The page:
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THE JACK SWIFT BEST 'IRISH WRITERS AND POETS' PRIZE 2021 is a new annual writing prize aimed at celebrating and discovering talented writers and poets who consider themselves, in some way, Irish. The judge each year will be a respected poet or writer. The prize will be inclusion in an internationally-published paperback edition by Black Spring Press (founded 1985) that will never include more than a tenth of submitted works. The top prize will be a thousand US dollars and a book deal.

The judge: Frank Dullaghan is an Irish writer who has lived in Ireland, UK, UAE, and Malaysia. He has four collections of poetry published by Cinnamon Press and a pamphlet, Secrets of the Body, a series of poems about the mythical Pope Joan, published by Eyewear Publishing. His fifth collection, In the Coming of Winter, is due out from Cinnamon in Autumn 2021. Frank holds an MA with Distinction in Writing from the University of South Wales. Before moving to Dubai in 2006, Frank was a co-founder of the Essex Poetry Festival and the editor of Seam, poetry magazine for many years.

Frank's screenplay for the short film Melody, featured in the best short films at the Dubai 48 hour film competition in 2012 and won the audience award at the Mumbai Womens International Film Festival. He also had short stage plays performed regularly in Dubai while he lived there. His short story, A Place of Grace, was shortlisted in the London Magazine Short Story Competition 2017. He has two novels in draft form and is currently working on a screen play for one of them.

The prize is named after the Quebec-born Irish-Canadian wit, bon vivant, writer and McGill law graduate Jack Swift.


1. Any person 18 years or older.

2. The author must be living at time of entry.

3. Any person who considers themselves to be Irish is eligible to enter, including but not limited to: persons with an Irish or Northern Irish birth certificate, passport or other form of identity papers; Irish adoptive or birthparents, or grand-parents; anyone currently resident in, or studying in, Ireland. Anyone resident anywhere in the world who considers themselves part of the Irish diaspora. The prize runners do not intend to adjudicate who is or is not Irish, and we will accept all reasonable claims, outside of the clearly satirical or fanciful.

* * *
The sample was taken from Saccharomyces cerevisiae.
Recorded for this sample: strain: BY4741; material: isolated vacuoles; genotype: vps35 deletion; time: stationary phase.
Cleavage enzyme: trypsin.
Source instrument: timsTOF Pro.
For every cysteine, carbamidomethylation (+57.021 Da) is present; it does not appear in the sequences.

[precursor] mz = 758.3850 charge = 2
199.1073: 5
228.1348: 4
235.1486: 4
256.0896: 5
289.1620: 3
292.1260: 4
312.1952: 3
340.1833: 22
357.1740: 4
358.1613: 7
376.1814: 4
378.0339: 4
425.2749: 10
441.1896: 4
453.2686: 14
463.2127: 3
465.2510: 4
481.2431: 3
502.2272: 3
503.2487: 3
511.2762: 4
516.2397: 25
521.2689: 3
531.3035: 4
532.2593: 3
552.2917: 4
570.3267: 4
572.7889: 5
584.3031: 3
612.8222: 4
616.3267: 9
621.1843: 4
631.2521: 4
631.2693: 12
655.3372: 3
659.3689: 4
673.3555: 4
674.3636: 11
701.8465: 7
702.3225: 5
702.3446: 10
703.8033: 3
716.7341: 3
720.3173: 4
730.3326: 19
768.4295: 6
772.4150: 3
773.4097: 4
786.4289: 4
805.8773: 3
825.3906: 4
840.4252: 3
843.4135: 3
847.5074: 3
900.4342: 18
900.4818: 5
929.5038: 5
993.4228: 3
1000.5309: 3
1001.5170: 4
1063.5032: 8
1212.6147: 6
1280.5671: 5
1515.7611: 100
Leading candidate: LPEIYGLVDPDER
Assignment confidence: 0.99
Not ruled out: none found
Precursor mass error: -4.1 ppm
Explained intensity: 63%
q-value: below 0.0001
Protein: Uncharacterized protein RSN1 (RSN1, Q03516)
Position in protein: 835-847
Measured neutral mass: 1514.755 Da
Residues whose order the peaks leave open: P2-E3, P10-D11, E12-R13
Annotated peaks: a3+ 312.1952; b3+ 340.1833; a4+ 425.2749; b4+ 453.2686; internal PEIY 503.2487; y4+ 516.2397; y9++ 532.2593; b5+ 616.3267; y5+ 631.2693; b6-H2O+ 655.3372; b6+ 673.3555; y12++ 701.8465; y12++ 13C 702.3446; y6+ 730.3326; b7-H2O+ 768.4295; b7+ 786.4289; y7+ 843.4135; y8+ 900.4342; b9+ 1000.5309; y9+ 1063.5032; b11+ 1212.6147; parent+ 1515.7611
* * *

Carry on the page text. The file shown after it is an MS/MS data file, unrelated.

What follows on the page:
4. The work submitted can have been previously published but copyright must remain with the author.

5. The author must be the sole and original author.

6. No illustrations or other non-textual material should be included.

7. Any form of writing may be submitted by word doc or pdf in the shorter forms - stories of 10,000 words or less; poems of 100 lines or less; brief monologues of five minutes running or less (can be excerpted from longer plays or screenplays). No novels or novellas or full collections, please.

8. For the purposes of submission, no aliases or pseudonyms - this does not relate to publishing terms. The entrant cannot be a current or former employee of the press or judge, or a close relative of the judge or any employee of the press. Those previously or currently published by the press ARE eligible. This is not a 'blind' contest in order to guarantee submission ethics guidelines are followed.

9. The small entry fee is to be used ONLY to cover the costs of the prize, including its administration, and payment for prizes and judging fees, as well as to help raise funds for the small indie press, Black Spring, following several months when almost all Irish and UK bookstores have been closed.

10. Payment of an entry fee in no way leads to automatic inclusion or acceptance in any book.

11. The judge's decisions are final.

12. The contest can be closed without notice at any time due to lack of sufficient entrants; and all money returned within 60 days to entrants.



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